Taiwan: Controversy at Prominent Award Ceremony Over the Issue of Taiwanese Independence
The 55th annual Golden Horse awards – dubbed the “Chinese Oscars”- held in the Taiwanese capital Taipei sparked controversy over the issue of the status of Taiwan. Fu Yue won the best documentary award for her movie ‘Our Youth in Taiwan’ about the islands 2014 Sunflower Movement. In her acceptance speech, Fu Yue said that she hoped Taiwan would be recognised as independent. Her speech was censored by Chinese television and mainland Chinese former Best Actor winner Tu Men later responded to Fu Yue with a comment of Taiwan being “part of China”. Many Chinese celebrities reportedly did not attend the after-ceremony party and left Taiwan early, leaving the organisers worried about next year’s Golden Horse.
The article below was published by BBC News
The 55th annual awards - dubbed the "Chinese Oscars" - were held in the Taiwanese capital Taipei on Saturday [17 November 2018].
Fu Yue, who won the best documentary award, said in her acceptance speech that she hoped Taiwan would be recognised as "independent".
Her words appeared to spark opposition from mainland Chinese stars, while Taiwan's president has also waded in.
Taiwan's status is sensitive. The island has been self-ruling since 1949 but China regards it as a breakaway province it will reunite with one day.
Fu, whose documentary Our Youth in Taiwan was about the island's 2014 Sunflower Movement, said that "I hope one day our country will be recognised and treated as a truly independent entity. This is my biggest wish as a Taiwanese."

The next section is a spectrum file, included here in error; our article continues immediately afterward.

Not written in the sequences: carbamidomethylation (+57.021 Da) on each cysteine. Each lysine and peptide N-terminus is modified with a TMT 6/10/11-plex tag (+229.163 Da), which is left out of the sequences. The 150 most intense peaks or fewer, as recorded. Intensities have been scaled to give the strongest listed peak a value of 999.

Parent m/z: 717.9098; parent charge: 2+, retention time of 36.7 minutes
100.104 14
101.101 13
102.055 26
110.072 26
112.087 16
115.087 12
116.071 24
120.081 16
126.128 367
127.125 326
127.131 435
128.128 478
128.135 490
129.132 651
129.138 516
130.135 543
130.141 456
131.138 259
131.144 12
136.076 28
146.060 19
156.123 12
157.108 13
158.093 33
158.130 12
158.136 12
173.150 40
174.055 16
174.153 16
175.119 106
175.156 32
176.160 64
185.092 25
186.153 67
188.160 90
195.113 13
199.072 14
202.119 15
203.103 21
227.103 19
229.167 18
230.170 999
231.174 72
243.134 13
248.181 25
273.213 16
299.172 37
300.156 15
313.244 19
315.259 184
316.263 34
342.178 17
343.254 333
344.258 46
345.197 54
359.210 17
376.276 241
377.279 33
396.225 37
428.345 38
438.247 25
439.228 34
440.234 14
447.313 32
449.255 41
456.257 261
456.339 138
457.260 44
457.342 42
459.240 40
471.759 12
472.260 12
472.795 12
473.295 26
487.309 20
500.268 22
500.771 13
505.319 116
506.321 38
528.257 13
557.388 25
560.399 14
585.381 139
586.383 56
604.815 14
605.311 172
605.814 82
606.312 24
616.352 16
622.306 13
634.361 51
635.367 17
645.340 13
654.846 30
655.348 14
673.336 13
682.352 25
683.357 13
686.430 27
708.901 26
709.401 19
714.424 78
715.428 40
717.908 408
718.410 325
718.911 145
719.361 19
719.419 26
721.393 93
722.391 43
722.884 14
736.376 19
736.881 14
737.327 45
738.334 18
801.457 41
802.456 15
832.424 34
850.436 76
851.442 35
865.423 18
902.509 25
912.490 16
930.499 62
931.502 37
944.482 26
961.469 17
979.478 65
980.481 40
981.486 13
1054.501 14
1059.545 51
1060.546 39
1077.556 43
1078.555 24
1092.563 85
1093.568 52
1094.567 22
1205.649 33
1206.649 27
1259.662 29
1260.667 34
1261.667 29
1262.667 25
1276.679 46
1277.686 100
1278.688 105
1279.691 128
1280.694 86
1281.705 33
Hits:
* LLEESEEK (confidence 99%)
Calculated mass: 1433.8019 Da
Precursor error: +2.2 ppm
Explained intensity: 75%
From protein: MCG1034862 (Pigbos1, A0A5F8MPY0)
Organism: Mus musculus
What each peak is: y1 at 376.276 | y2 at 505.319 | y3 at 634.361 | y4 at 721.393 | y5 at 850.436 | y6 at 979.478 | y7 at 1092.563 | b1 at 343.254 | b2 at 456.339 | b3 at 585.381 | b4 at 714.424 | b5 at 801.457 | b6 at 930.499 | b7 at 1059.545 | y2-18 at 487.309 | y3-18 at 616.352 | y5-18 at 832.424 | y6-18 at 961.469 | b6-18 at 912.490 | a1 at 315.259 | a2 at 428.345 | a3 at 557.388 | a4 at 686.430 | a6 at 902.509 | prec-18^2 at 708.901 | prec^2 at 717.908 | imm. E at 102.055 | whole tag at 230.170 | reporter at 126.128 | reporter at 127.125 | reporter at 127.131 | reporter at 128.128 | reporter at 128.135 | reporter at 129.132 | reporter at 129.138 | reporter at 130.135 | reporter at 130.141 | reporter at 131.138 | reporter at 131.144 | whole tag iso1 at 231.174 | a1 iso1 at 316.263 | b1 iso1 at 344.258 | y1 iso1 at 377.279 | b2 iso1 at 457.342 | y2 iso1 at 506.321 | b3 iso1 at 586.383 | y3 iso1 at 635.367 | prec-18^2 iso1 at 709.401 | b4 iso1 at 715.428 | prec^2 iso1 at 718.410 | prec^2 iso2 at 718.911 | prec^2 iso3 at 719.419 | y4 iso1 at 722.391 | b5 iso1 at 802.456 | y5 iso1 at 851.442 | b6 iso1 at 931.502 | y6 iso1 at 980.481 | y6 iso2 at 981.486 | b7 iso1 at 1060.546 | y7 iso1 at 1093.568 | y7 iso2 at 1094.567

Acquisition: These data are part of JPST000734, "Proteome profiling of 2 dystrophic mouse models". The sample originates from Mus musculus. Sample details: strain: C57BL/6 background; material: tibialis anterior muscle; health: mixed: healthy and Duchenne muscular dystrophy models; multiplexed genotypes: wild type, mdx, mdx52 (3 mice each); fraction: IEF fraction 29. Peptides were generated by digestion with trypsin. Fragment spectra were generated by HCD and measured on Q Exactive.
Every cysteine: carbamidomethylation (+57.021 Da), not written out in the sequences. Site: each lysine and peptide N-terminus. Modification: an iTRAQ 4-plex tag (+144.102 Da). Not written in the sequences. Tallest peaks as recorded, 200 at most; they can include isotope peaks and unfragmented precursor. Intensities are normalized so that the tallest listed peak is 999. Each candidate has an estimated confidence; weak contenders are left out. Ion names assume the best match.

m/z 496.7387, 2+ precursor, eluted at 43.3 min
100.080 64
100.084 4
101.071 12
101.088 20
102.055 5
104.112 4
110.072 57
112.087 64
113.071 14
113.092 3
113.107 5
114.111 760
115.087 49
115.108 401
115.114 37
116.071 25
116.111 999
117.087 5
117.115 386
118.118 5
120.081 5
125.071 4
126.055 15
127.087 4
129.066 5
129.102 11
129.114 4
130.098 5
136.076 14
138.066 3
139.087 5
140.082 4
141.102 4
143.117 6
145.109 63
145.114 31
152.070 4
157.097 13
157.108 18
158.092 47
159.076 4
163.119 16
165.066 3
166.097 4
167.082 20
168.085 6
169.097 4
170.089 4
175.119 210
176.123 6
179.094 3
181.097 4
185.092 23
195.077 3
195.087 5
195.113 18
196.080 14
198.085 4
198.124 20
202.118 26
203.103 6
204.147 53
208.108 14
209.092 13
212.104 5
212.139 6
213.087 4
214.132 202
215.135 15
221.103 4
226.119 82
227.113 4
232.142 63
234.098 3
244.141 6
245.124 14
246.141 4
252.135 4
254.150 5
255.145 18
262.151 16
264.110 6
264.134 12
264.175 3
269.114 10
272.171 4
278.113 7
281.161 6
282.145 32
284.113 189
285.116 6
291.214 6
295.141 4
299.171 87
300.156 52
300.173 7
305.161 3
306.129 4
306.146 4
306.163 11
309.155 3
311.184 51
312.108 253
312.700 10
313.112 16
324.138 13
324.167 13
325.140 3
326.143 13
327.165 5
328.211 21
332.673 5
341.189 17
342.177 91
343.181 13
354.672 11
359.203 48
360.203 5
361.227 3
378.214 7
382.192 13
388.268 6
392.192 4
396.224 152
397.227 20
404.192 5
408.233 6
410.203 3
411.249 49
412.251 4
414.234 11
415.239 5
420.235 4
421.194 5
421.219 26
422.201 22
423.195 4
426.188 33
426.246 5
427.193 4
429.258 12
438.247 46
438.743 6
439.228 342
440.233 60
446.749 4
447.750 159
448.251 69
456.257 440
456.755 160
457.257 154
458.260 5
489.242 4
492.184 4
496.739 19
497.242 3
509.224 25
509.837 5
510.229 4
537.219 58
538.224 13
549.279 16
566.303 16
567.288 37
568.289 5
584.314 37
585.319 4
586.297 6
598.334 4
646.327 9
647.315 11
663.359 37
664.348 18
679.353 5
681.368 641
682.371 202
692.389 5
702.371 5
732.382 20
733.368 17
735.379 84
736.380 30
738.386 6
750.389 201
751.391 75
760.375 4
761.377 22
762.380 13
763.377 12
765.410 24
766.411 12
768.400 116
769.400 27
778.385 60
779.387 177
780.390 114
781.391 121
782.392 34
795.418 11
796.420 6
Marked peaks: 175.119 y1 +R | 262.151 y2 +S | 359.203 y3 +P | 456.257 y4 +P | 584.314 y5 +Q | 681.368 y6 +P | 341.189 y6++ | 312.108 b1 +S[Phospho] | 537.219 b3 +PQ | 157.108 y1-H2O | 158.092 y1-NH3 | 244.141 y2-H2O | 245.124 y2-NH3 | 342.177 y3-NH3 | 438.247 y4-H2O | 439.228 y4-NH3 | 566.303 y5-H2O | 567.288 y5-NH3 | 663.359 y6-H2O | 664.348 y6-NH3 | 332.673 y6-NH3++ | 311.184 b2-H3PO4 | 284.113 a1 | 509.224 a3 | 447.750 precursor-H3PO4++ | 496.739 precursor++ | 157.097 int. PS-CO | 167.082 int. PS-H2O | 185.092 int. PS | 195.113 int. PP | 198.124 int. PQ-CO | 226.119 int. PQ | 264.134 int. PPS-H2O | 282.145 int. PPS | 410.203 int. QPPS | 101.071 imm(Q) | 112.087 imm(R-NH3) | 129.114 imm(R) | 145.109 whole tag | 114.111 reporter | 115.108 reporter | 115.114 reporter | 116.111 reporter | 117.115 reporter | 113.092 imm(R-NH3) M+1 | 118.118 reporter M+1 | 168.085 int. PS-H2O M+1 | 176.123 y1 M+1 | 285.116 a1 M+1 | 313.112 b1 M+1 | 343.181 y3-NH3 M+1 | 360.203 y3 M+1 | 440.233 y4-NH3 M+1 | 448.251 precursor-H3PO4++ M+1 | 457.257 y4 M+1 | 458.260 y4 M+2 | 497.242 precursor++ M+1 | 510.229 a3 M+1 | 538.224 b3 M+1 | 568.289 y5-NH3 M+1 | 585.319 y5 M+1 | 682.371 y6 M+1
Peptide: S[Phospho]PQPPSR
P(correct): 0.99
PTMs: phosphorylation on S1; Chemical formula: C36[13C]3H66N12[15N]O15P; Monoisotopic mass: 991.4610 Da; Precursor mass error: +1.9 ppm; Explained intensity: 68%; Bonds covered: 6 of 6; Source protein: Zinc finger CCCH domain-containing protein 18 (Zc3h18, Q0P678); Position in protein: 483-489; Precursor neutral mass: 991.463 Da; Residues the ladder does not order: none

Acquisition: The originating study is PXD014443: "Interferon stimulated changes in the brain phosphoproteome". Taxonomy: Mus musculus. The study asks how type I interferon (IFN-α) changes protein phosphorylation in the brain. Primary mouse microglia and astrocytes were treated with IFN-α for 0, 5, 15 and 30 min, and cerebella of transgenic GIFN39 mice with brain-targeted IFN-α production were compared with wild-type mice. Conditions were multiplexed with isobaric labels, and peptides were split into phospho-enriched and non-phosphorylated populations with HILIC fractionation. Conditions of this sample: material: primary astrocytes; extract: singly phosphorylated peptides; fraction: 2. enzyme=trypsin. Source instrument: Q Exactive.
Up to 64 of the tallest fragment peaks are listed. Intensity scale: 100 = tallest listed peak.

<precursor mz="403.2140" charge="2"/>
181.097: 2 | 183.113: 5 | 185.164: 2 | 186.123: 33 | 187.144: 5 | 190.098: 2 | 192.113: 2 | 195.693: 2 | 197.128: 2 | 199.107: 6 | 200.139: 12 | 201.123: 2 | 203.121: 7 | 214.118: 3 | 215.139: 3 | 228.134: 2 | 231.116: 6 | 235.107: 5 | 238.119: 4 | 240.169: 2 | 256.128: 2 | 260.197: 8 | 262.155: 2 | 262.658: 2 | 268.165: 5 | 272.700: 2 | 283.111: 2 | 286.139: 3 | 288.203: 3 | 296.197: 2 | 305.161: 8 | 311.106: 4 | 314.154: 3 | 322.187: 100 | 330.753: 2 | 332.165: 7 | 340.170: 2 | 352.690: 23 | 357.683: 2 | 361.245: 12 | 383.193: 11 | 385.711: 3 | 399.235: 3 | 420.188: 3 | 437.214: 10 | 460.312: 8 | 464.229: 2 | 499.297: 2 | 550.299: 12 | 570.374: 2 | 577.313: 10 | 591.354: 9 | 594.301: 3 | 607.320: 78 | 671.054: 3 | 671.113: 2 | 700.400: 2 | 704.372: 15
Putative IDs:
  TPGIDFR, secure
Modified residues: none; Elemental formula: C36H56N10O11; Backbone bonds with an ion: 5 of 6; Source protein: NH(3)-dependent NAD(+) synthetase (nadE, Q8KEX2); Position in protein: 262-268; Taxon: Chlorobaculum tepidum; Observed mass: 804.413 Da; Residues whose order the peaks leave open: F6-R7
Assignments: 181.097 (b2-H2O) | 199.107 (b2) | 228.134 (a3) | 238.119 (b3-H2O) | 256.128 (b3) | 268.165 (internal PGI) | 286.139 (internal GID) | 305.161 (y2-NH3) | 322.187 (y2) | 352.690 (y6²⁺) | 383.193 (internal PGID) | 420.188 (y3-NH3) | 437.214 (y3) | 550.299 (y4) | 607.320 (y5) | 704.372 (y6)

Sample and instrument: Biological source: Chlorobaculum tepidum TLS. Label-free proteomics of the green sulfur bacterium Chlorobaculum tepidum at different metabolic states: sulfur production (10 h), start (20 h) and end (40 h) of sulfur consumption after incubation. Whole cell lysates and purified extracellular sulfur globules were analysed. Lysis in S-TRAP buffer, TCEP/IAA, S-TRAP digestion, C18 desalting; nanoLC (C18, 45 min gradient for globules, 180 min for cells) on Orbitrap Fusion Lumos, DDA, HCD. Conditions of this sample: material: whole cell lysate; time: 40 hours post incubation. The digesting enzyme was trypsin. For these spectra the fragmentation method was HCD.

Mainland Chinese former Best Actor winner Tu Men then raised more eyebrows by saying he was honoured to present an award in "China, Taiwan" a phrase many Taiwanese object to. He added that the two sides were like a close family.
Later on Sunday [18 November 2018], Taiwanese President Tsai Ing-wen spoke out, saying that Taiwan "never accepted the phrase 'China, Taiwan', and never would, because Taiwan is Taiwan".
"I am proud of yesterday's Golden Horse Awards, that highlights the differences between Taiwan and mainland China, because of our freedom and diversity, and this is why this is a place where artistic creations can be free," she added in a Facebook post.
Politics got in the way last night and threatens future awards ceremonies.
Oscar award-winning director Ang Lee tried to defuse the tensions by calling for politics to be kept out of the awards. But leading Chinese actress Gong Li, chair of the jury, declined to stand on stage with him, reportedly because of the Taiwanese documentary winner's pro-independence comment.
Many Chinese celebrities reportedly did not attend the after-ceremony party and left Taiwan early.
This leaves Ang Lee, who chairs the Golden Horse committee, very worried about next year's awards. The festival and awards bring together the best in Chinese-language films. In the past, they've been able to avoid politics but not, apparently, in the current tense atmosphere.
Meanwhile, one of China's most acclaimed directors, Zhang Yimou, took home the most awards for his film Shadow.
Best Film went to novelist-turned-director Hu Bo for his first feature.
An Elephant Sitting Still was an adaptation of his own novel, which told the story of four people who run away from their troubles to search for a mythical elephant.
Hu took his own life in the Chinese capital Beijing last year, aged 29. His mother accepted the award on his behalf, thanking the jury and the audience.
Photo Courtesy of Wikipedia